The primary obsidian source exploited by Elmenteitan groups was the Elmenteitan Obsidian Quarry, located on the upper slopes of the Mt. Eburru volcanic complex (Ambrose 2001, 2012). While SPN and hunter-gatherer groups used obsidian from various sources, Elmenteitan groups largely ignored those sources in favor of a geochemically and visually distinct green-hued obsidian from Mt. Eburru, which makes up 70–90% of lithic assemblages at Elmenteitan sites up to 250 km away (Ambrose 2012; Merrick et al. 1990; Merrick and Brown 1984). Sourcing projects continue to confirm that Mt. Eburru is the origin of this green obsidian. Both Ambrose (2001) and Robertshaw (1988, 1990) have argued that Elmenteitan groups participated in a regional obsidian exchange or distribution network and were otherwise more socially cohesive (see also Gifford-Gonzalez 1998). Maintenance of material patterns, long distance exchange relationships, and new evidence for communal participation in obsidian quarrying at the major Elmenteitan obsidian source all support this proposal (Goldstein and Munyiri 2017).

Elmenteitan lithic assemblages consistently display derived traits indicative of maintained technological traditions that differentiate them from SPN or hunter-gatherer tool kits (see Ambrose 2001, 2002; Goldstein 2018; Leakey and Leakey 1950; Nelson 1980). Elmenteitan producers used obsidian from Mt. Eburru sources to produce large flat blades with heavily prepared striking platforms (Fig. 2). Blades were intensively utilized as backed knives, endscrapers, or were segmented into blanks for burins, or small cores (Ambrose 1984a, 2001; Nelson 1980). Elmenteitan geometric backed pieces exhibit a uniformly small size compared to those from SPN sites (Ambrose 2002; Goldstein and Shaffer 2017). The uniformity of the Elmenteitan cultural package led Ambrose (1982) to propose the Elmenteitan represented an initial spread of Nilotic speaking populations into the region. The suite of material culture traditions, settlement strategies, and mortuary practices that are discretely maintained at Elmenteitan sites and the exclusion of SPN or hunter-gatherer archeological patterns reflect, at the very least, aspects of a social and economic identity that people chose to pass on and maintain for nearly 2000 years.
Fig. 2

Typical size and morphological variation in Elmenteitan blades, all samples from the Elmenteitan Obsidian Quarry assemblage

Structures of Learning in the Archaeological Record

Lithics, one of the most abundant forms of material culture in the Pastoral Neolithic record, provide an avenue for reconstructing social systems, if we recognize technology has a role in social (re-)production and change (Agbe-Davies 2009; Bamforth and Finlay 2008; Dobres and Hoffman 1994; Ferguson 2008; Lemonnier 1993; van der Leeuw 1993). This is to say that the spatial and behavioral patterns surrounding tool manufacture, use, repair, and discard are socially structured. Ethnoarchaeological studies make evident that interactions with lithics are nearly always structured by at least age and gender (Conkey 1991; d’Errico and Banks 2015; Leroi-Gourhan 1964; Roux and Bril 2005; Sellet 1993; Weedman 2002a, b).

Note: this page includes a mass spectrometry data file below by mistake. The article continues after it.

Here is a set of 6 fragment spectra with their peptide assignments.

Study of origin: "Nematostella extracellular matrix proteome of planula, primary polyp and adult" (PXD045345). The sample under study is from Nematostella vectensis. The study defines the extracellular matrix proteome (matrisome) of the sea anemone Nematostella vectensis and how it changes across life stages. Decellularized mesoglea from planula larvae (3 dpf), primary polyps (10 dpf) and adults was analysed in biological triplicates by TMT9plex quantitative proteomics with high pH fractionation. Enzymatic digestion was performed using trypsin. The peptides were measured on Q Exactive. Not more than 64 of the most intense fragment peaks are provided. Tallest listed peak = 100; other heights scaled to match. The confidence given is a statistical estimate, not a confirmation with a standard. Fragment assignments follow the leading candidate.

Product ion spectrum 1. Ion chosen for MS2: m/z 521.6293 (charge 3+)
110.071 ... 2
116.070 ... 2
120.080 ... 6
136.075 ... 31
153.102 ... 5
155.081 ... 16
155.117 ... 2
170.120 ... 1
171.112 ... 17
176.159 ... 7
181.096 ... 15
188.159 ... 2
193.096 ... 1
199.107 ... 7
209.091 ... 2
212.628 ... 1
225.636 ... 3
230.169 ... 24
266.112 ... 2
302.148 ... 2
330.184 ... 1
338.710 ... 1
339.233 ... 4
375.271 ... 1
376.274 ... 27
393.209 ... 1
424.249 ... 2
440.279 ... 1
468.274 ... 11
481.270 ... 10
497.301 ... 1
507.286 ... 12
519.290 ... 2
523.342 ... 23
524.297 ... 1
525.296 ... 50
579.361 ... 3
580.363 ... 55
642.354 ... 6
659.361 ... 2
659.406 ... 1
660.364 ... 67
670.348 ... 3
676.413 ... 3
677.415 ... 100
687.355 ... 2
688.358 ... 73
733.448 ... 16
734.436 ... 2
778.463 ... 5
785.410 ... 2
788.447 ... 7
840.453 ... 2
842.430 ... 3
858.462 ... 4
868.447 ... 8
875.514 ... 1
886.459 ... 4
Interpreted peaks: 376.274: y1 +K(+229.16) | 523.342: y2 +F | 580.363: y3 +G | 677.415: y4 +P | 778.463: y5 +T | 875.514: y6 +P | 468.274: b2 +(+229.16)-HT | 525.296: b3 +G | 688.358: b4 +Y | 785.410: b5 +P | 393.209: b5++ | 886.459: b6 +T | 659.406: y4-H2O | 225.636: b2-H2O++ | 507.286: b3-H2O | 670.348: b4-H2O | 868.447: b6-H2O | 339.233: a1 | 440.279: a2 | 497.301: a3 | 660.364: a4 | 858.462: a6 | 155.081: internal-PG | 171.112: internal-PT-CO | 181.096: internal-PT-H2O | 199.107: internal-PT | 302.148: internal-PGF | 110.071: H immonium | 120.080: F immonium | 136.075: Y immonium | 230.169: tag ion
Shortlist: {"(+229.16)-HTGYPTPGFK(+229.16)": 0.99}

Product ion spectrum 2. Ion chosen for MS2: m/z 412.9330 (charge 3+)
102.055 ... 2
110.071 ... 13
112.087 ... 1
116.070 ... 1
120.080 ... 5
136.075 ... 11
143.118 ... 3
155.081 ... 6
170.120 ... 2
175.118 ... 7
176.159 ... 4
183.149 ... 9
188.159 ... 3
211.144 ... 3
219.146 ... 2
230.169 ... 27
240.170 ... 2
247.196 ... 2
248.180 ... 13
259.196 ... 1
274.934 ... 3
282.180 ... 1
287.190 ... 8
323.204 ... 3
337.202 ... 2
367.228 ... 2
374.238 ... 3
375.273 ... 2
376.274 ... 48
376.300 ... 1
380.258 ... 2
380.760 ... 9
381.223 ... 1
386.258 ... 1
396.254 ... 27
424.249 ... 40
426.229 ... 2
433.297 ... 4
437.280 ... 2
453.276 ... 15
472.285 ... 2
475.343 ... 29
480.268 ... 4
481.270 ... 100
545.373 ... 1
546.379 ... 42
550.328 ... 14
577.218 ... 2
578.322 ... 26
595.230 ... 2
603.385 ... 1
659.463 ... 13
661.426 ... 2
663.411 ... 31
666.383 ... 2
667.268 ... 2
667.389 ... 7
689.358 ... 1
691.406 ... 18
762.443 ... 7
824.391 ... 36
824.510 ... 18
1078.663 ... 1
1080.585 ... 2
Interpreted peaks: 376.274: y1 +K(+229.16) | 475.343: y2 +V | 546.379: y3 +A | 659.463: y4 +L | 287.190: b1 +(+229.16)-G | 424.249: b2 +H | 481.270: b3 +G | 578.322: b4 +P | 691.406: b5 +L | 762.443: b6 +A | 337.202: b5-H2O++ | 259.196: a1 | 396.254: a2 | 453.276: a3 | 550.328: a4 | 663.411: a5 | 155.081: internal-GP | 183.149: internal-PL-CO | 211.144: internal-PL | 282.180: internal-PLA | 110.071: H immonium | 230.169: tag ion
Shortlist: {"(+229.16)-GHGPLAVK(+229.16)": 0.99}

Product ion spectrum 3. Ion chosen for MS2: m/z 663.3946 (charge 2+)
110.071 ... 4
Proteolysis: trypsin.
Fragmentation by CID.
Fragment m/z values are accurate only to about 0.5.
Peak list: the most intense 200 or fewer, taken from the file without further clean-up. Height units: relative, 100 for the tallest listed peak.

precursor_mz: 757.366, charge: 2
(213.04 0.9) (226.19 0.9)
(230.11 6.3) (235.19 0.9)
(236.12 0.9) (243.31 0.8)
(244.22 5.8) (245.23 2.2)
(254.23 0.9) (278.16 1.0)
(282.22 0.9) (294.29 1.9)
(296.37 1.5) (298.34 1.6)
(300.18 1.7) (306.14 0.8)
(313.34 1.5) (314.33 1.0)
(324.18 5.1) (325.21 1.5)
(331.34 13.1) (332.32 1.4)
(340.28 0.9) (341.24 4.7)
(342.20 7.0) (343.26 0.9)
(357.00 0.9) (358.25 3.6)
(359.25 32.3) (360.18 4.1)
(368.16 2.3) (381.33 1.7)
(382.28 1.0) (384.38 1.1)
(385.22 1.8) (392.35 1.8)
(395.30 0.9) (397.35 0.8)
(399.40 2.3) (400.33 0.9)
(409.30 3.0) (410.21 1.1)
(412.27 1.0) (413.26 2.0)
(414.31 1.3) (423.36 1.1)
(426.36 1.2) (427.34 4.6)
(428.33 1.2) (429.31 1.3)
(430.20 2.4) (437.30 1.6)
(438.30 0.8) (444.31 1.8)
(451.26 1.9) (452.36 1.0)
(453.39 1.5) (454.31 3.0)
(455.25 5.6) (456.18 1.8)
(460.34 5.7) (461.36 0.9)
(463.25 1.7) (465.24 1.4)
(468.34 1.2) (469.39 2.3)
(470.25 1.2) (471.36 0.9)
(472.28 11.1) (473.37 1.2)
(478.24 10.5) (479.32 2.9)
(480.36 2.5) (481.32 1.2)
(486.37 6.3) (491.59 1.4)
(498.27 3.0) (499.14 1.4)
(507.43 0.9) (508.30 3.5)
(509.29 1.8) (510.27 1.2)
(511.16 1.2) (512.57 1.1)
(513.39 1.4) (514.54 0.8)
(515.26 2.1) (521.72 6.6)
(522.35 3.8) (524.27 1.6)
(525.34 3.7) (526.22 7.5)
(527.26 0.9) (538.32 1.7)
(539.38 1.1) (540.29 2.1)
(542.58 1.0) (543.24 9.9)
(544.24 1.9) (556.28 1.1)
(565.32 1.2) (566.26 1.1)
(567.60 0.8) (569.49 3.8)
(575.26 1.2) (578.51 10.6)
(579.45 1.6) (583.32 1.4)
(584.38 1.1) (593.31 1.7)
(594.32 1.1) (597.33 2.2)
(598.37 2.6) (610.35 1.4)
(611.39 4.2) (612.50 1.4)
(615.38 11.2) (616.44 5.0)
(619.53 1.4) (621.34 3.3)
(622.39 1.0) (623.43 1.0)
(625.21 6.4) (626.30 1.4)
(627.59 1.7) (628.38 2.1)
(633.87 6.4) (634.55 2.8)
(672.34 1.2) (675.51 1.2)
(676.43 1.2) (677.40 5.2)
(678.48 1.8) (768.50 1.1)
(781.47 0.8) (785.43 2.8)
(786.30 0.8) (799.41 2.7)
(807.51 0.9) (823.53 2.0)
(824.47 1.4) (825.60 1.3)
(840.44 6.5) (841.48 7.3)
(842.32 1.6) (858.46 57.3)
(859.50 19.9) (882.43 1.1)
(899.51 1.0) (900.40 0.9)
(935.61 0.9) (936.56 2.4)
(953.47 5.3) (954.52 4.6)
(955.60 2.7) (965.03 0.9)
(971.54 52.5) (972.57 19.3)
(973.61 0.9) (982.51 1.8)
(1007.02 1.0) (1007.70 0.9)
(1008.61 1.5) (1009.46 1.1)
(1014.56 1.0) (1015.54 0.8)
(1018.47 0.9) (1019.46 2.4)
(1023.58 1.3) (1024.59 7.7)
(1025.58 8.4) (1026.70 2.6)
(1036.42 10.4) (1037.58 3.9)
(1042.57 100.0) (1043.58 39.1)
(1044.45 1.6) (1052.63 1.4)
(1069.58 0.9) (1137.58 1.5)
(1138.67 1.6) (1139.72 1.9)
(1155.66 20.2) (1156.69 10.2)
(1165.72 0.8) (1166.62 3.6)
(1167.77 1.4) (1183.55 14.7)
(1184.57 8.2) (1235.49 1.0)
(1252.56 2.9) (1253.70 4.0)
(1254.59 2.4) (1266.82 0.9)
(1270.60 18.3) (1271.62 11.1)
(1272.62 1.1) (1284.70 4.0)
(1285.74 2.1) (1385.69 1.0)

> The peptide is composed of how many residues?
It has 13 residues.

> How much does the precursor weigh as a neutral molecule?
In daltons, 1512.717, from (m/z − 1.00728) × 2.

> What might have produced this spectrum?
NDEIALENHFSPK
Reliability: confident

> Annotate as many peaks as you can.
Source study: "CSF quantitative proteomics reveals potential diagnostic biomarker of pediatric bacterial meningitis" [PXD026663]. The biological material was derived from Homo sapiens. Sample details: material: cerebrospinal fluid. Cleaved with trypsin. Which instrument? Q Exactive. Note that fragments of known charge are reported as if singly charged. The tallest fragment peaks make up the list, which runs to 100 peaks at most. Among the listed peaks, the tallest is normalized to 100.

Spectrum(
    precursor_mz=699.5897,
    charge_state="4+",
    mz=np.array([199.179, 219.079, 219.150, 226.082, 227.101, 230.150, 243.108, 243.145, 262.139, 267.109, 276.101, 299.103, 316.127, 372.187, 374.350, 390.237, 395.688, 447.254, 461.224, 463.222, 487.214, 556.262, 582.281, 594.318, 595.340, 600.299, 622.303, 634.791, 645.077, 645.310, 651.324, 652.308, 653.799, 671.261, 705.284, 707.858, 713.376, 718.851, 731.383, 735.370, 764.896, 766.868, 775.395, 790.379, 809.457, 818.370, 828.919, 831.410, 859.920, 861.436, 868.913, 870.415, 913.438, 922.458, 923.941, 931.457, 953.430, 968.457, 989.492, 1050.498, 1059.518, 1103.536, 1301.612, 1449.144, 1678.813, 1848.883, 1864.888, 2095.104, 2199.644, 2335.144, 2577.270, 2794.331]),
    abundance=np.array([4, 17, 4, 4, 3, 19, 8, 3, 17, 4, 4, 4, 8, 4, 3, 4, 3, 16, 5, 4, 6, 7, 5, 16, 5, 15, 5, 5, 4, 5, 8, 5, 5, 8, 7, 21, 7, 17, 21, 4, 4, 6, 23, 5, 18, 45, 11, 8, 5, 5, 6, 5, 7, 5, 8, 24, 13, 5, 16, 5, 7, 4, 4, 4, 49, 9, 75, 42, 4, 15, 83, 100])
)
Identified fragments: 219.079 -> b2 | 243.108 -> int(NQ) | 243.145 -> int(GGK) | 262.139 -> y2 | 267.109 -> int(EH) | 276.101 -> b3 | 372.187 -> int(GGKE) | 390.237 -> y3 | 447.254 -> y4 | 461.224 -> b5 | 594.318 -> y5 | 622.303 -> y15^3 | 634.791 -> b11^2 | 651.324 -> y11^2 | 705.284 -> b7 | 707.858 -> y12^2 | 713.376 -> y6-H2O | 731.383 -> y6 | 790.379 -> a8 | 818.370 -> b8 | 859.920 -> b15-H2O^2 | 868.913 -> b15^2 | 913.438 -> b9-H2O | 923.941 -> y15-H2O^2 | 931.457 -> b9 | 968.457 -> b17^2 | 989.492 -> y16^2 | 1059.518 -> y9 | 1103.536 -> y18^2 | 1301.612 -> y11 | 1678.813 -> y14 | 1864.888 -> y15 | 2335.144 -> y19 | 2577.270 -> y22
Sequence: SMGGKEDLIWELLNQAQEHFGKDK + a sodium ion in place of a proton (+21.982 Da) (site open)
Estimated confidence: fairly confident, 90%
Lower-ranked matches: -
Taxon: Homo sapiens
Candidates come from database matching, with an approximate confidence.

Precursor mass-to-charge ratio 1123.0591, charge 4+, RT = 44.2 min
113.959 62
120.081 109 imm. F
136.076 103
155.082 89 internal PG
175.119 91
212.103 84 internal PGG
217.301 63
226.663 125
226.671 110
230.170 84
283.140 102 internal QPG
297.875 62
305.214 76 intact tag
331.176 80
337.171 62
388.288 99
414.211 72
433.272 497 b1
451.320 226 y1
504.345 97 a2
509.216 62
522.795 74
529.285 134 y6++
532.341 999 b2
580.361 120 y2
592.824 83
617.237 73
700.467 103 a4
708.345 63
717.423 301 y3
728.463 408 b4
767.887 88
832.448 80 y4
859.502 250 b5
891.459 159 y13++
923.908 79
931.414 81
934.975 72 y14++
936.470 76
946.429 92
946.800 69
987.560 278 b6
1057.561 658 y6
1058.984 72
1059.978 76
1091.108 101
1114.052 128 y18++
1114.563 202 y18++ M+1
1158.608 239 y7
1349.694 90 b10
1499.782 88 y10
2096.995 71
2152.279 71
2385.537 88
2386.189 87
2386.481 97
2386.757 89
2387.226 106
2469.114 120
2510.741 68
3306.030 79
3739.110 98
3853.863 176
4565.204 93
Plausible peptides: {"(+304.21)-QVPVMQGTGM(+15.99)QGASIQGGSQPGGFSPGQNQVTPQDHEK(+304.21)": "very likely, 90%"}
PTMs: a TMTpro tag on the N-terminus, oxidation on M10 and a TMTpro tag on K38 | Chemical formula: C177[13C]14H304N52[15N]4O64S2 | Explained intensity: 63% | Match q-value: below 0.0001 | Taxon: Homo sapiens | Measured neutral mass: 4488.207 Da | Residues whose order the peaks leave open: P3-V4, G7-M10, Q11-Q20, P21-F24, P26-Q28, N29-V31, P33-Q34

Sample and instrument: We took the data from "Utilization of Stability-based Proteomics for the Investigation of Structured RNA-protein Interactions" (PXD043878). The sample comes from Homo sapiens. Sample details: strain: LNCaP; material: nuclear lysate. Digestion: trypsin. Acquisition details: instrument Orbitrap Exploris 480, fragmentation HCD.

Recognition that assemblages may reflect large degrees of practice also presents a problem for approaches grounded in Human Behavioral Ecology and related theories. It is difficult to discern the adaptive value of technologies when datasets also include an indeterminate amount of debris reflecting learning and play. Shea (2006: 214) and Hiscock (2014) recognized that novice waste may make up a large percentage of assemblages going back to the origins of the lithic technology itself (see also Want and Harris 2002). Many analysts are now prioritizing identification of learners in the archaeological record to mitigate the “novice bias” (Cavalli-Sforza and Feldman 1981; Eren et al. 2011; d’Errico and Banks 2015). This has resulted in a growing body of theoretical and methodological approaches for testing hypotheses related to lithic learning (Andrews 2003, 2006; Bamforth and Finlay 2008; Bleed 2008; Finlay 2008; Grimm 2000; Lassen and Williams 2015; Roux et al. 1995; Shelley 1990).

Investigations of learning in the archaeological record are concerned with understanding the process of learning itself, which has significant implications for social structures. Experimental projects aimed at learning often rely on modern, Western, master-apprentice dynamics (Eren et al. 2011, 2015; Stahl 2008). These studies provide invaluable data for quantifying skill and proficiency but might be problematic if directly applied to societies wherein learning does not occur in formal environments (Hayden and Cannon 1984: 331). A number of alternative modes of learning have been outlined by the recent work of d’Errico and Banks (2015) (see all Ferguson 2008). For example, they differentiate between sequential information transfer, where skills have to be acquired in-order, and modular information transfer, where different sets of technical skills can be acquired independently. More importantly is how these skills are transferred. Transmission can be horizontal or vertical between generations (Boyd and Richerson 1985; Cavalli-Sforza and Feldman 1981; Shennan 2002). For example, age-grade models of training (e.g. in herd management, warfare, or ritual knowledge) common among Nilotic-speaking herders in East Africa primarily represents horizontal transmission, with learning being a more cooperative act between age cohorts (Tignor 1972). Additionally, some aspects of skill transmission may occur via “scaffolding,” where younger learners are directly integrated into the work of older, more skilled individuals (Bamforth and Finlay 2008; Ferguson 2003, 2008; Minar and Crown 2001: 370; Wood et al. 1976).